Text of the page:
Last year, we brought you a story about how easy it is to fool your phone’s facial recognition security tech by simply scanning and photographing your head, and then 3D printing it. Not a big deal.
Well, now there’s an even easier way than that to crack a phone, and Samsung is so concerned it’s deploying a software patch to fix it, ASAP.
Meanwhile, if you own a Galaxy S10 or Note10, beware: your screen protector might be unwittingly holding onto your prints, allowing other users with decidedly NOT your fingerprints to use the reader to unlock your device.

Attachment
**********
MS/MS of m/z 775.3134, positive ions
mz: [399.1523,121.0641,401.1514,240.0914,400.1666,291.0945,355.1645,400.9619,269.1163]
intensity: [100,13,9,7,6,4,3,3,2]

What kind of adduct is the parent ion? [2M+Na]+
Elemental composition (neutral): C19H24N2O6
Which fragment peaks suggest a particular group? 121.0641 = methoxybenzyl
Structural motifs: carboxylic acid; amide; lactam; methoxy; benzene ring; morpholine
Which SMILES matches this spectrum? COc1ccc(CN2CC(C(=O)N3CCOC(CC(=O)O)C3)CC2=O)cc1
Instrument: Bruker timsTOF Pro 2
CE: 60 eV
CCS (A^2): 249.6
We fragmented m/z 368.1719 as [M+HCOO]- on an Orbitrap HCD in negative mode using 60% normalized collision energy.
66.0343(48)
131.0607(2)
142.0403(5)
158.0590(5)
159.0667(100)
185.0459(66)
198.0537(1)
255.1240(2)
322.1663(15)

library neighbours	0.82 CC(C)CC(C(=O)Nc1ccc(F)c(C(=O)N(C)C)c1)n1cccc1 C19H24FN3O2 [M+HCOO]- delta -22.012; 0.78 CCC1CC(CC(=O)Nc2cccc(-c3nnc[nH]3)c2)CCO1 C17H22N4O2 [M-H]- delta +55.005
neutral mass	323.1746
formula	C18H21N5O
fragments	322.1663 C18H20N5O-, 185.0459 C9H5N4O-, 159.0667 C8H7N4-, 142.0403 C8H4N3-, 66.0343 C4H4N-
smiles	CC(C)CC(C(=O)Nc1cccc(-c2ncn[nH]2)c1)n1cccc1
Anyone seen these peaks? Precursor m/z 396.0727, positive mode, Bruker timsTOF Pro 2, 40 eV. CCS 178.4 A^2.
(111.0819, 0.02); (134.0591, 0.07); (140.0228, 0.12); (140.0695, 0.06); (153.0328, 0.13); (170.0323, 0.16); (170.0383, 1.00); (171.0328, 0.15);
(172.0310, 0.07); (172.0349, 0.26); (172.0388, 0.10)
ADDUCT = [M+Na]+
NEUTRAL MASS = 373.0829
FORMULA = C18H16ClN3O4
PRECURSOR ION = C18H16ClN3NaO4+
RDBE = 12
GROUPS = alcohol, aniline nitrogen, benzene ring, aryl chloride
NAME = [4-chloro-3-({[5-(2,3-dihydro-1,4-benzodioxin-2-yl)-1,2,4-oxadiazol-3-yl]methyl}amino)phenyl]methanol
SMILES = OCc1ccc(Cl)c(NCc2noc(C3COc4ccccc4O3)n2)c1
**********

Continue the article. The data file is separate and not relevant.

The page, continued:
According to CNN Business, a British woman discovered recently that her husband was able to unlock her phone using the fingerprint reader, and they later discovered that the cheap case she was using was the problem. The aftermarket product featured a screen protector and the residue left from her prints was being retained, thus fooling the high-tech reader when her husband would press down where she had previously used the device.
Samsung is asking users to refrain from using these screen protectors until it’s able to remedy the situation. It seems the problem with these specific models is that they use “ultrasonic fingerprint scanners,” which reportedly use sound waves to create a 3D map of the user’s print. Certain phone cases, says Samsung, are causing these systems to malfunction. But who would have guessed it could all have been caused by a smudge?